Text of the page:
Your dog may vomit simply because they’ve eaten something too fast or because it just doesn’t agree with them. However, vomiting can also be an indicator for something far more serious: your dog may have swallowed something toxic, or may be suffering from a condition that requires immediate medical attention, like Gastric Dilatation-Volvulus (GDV). If vomiting is persistent and your dog’s health is clearly declining, get them evaluated by a veterinarian immediately.
Chronic vomiting that occurs sporadically or irregularly, over a longer period of time, can be due to stomach or intestinal inflammation, severe constipation, cancer, kidney dysfunction, liver disease or systemic illness.
Vomiting, diarrhea, excessive panting, or playing in the hot sun with no water can cause dehydration in dogs. The body loses valuable fluids and electrolytes that are essential in maintaining proper organ function. When a dog’s bodily fluid drops just five percent, you may begin to see signs of dehydration.
An occasional, isolated bout of vomiting may not be of concern. However, frequent or chronic vomiting can be a sign of a more serious condition, such as colitis, intestinal obstruction or parvovirus. If your dog’s vomiting is not an isolated incident, please bring him to the vet right away for a complete examination and diagnostic testing.
Diarrhea is one of the most common reasons why pet parents seek veterinary care for their canine companions. While it can be triggered by something as simple as a change in food or treats, doggy diarrhea can also signal a serious underlying disease.
Doggy diarrhea is a sign of a health problem; it isn’t a disease itself. The most common mechanism by which canine diarrhea occurs is when unabsorbed nutrients either retain water or draw water into the intestines. In these cases, the volume of fluid overwhelms the ability of the intestinal lining to absorb water and nutrients. Dogs with this type of diarrhea will pass large amounts of fluid or soft stools.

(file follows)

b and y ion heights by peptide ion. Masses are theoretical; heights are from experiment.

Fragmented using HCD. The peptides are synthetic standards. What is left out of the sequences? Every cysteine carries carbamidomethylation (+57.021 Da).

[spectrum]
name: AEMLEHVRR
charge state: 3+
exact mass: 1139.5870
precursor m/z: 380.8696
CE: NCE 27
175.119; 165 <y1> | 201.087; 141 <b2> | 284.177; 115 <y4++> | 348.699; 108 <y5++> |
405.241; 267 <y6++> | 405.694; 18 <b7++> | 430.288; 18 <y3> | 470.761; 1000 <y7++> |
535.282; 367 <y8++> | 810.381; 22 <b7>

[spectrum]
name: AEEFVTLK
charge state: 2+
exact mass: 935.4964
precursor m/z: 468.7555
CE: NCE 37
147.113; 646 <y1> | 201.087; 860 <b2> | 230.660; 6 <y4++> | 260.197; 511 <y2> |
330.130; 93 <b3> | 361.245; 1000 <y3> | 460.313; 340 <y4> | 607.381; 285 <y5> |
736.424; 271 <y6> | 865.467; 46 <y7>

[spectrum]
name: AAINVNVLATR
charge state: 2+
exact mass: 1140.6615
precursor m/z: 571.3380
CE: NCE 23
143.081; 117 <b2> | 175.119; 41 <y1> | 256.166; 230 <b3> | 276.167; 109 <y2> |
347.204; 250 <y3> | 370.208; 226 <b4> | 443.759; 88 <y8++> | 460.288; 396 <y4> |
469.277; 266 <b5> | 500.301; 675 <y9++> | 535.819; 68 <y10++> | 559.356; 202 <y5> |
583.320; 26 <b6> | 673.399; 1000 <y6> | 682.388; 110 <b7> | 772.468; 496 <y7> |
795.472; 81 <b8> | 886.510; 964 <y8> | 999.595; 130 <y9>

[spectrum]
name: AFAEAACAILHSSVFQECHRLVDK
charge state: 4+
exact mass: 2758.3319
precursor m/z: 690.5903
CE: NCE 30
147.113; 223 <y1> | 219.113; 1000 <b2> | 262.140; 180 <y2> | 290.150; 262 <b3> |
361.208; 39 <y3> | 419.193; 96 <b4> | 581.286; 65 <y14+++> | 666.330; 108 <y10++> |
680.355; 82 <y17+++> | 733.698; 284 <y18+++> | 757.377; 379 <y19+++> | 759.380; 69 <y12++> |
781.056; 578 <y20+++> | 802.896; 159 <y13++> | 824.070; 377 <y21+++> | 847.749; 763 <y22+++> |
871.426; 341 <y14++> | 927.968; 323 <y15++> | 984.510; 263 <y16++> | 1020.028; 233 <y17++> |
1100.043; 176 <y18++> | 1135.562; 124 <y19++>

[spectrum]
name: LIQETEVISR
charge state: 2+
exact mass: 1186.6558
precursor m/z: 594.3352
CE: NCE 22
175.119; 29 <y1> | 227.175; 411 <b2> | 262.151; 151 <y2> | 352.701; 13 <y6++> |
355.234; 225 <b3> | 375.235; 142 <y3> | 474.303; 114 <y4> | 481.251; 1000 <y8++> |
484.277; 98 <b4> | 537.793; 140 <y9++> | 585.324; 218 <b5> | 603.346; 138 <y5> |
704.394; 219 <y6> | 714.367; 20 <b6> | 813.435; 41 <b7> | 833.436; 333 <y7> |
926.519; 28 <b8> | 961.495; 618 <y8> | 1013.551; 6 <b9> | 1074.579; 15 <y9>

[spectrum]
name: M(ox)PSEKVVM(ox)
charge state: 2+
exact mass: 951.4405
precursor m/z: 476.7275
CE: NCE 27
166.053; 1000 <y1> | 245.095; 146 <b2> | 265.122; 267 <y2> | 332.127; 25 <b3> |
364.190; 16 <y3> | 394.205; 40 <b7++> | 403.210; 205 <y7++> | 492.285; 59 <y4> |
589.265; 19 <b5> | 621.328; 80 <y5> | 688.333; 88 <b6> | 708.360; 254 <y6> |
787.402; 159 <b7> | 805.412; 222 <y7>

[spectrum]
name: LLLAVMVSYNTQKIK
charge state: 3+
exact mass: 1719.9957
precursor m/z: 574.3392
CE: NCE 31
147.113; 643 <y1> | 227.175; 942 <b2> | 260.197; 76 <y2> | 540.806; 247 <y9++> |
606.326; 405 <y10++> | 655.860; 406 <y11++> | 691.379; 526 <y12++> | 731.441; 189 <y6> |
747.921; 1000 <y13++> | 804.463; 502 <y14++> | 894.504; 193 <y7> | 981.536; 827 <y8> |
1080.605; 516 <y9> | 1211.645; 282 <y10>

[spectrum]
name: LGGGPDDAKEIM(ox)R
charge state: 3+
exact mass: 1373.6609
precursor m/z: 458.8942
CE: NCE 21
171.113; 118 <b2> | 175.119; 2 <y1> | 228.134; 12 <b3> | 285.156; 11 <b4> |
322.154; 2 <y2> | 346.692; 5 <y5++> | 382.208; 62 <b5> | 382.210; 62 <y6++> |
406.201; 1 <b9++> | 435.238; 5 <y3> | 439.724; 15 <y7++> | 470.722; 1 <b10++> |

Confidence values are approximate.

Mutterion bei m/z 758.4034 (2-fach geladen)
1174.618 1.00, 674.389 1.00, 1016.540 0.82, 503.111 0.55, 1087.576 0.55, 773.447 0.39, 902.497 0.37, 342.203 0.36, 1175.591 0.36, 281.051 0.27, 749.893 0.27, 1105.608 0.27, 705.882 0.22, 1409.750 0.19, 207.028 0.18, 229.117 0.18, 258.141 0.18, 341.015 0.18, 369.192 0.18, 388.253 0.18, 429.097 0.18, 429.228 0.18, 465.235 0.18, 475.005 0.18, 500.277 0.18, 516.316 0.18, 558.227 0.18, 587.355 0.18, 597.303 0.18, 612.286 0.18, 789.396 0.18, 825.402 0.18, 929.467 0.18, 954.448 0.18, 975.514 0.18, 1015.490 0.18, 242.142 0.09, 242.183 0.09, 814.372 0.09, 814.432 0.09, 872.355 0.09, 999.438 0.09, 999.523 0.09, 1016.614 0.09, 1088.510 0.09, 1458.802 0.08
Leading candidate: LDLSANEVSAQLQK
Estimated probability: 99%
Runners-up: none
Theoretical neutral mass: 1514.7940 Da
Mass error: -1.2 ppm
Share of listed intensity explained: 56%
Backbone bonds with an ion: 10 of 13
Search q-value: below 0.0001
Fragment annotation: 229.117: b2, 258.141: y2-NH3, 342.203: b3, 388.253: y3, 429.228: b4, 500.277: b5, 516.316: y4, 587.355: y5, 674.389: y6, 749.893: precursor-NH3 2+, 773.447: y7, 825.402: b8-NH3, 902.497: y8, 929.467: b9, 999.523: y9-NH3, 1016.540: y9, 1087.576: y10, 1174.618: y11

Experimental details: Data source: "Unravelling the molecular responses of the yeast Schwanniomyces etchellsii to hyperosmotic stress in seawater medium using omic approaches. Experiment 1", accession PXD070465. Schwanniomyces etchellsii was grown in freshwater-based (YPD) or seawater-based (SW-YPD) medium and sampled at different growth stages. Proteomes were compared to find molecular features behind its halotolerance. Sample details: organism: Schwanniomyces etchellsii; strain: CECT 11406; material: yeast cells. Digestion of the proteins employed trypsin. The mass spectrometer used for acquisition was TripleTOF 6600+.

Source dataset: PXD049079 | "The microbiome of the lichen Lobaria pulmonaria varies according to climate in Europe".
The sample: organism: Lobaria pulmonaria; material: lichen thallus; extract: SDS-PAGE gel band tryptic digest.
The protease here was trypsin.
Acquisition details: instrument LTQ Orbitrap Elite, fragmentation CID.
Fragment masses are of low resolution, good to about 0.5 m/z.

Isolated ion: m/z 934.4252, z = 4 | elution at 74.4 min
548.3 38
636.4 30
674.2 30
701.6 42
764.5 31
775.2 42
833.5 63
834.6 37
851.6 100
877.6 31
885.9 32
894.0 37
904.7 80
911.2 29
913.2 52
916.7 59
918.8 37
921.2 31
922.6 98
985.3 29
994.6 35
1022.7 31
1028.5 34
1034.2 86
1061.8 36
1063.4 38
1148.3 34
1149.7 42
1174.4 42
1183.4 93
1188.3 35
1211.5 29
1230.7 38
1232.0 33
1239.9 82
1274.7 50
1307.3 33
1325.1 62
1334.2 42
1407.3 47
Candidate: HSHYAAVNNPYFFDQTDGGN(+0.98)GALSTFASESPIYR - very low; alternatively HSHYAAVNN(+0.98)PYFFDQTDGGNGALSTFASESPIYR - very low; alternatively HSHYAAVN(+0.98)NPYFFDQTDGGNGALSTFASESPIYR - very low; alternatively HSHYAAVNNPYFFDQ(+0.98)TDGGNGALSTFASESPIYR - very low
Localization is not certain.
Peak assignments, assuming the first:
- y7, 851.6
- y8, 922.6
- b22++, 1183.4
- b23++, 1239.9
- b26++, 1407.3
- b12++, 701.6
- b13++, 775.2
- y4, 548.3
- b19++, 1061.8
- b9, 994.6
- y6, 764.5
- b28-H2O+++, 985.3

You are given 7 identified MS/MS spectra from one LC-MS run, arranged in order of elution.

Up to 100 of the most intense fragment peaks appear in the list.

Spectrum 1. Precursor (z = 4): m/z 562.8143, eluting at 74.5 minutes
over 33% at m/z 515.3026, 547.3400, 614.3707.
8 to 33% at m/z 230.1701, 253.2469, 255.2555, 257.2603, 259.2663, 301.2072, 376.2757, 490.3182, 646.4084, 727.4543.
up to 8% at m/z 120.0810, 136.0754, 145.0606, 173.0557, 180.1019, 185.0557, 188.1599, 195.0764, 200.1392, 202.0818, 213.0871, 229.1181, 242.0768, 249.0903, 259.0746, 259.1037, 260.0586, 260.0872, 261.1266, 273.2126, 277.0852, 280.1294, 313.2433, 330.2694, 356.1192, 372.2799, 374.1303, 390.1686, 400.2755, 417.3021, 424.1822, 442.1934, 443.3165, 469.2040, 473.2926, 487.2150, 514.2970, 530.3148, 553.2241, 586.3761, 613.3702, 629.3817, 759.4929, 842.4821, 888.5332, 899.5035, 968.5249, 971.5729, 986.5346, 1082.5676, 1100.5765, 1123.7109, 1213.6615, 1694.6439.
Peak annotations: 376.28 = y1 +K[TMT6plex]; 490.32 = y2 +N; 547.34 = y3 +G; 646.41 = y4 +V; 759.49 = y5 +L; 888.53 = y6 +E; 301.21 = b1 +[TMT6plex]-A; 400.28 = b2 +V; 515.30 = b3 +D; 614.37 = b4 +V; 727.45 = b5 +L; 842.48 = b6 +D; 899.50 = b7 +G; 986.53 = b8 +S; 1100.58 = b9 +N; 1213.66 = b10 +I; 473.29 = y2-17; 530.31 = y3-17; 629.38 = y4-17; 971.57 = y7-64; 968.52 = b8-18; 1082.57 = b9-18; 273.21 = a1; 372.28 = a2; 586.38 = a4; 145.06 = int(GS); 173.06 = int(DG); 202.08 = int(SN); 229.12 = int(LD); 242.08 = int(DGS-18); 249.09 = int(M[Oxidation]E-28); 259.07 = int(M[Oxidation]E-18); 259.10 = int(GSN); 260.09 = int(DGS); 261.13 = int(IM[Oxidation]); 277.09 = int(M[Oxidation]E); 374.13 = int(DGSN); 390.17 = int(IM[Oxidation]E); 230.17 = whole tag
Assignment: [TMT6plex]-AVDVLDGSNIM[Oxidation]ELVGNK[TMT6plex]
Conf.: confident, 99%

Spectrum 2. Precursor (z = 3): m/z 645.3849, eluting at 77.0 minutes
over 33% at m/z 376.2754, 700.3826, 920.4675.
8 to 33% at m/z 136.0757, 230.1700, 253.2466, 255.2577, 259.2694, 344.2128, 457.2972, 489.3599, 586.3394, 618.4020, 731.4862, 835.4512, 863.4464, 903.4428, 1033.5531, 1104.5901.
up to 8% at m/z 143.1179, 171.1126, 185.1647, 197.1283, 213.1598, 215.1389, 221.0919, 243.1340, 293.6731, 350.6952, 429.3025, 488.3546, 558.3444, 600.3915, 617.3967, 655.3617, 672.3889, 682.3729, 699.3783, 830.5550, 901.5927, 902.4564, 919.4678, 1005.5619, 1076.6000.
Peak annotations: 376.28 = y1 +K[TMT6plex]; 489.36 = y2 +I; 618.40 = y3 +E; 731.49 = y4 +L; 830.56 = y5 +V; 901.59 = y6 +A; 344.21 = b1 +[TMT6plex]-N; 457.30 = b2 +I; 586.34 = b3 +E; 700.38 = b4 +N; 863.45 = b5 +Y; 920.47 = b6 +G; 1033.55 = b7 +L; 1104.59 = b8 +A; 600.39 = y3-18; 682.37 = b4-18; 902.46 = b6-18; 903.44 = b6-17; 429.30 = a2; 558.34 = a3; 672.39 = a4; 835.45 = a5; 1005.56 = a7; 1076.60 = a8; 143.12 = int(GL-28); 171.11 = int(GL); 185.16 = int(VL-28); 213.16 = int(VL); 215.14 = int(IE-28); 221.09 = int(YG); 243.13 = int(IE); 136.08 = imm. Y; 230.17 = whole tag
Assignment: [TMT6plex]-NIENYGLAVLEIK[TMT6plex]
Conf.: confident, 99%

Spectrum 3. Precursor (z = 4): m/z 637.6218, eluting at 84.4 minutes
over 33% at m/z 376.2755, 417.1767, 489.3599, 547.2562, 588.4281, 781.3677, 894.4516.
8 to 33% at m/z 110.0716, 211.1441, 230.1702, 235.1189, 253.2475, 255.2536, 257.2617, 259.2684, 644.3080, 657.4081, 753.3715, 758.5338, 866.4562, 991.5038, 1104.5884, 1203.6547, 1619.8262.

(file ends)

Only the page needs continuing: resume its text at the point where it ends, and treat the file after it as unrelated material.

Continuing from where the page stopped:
Another common mechanism of diarrhea in dogs results from increased permeability of the intestinal lining. Inflammation associated with disease or irritating substances can cause increased movement of fluid and electrolytes into the intestines and impaired absorption.
Diarrhea can occur suddenly (acute), last for weeks to months (chronic) or occur off and on (intermittent). It depends on the underlying cause.
Dogs develop diarrhea for many different reasons. Abnormal stools can occur any time the movement of water or nutrients across the lining of the intestines is altered or disrupted. For example, when your canine companion eats something that’s not part of his or her normal diet, the normal bacteria present in the intestines may be changed, which can lead to acute diarrhea.
Diarrhea can also signal health problems such as pancreatitis (inflammation of the pancreas), parvovirus infection and liver disease. In these cases, inflammation and/or damage to the intestinal lining are the mechanisms behind the diarrhea.
Here are some of the most common scenarios in which diarrhea would be anticipated:
When talking with your veterinarian about your dog’s diarrhea, be prepared to answer several questions:
Your veterinarian will want to determine if your dog’s diarrhea is associated with the small intestine, large intestine or both. Small intestinal and large intestinal diarrhea have different causes, may require different diagnostic tests and will likely be treated differently.
With small intestinal diarrhea, you’re likely to see large amounts of stool that range from very watery to semi-formed. Defecation frequency is often normal, but could be slightly increased. Stool that is extremely dark or black suggests bleeding may be occurring in the stomach or the first part of the small intestine. Flatulence (gas), stomach or intestinal noises, or vomiting may occur at the same time.
Dogs with large intestinal diarrhea tend to pass smaller-than-normal amounts of semi-formed stool that may be covered in or contain mucus. Dogs typically strain to defecate in addition to passing feces much more frequently than normal. If blood is present, it’s usually bright red and fresh looking.
Intestinal upset is usually caused by bacteria (septic shock), viruses, parasites, medications, new food, or an intestinal blockage, resulting in Gastroenteritis.
https://www.dunedinamc.com/what-is-gastroenteritis/ as it is beyond the stomach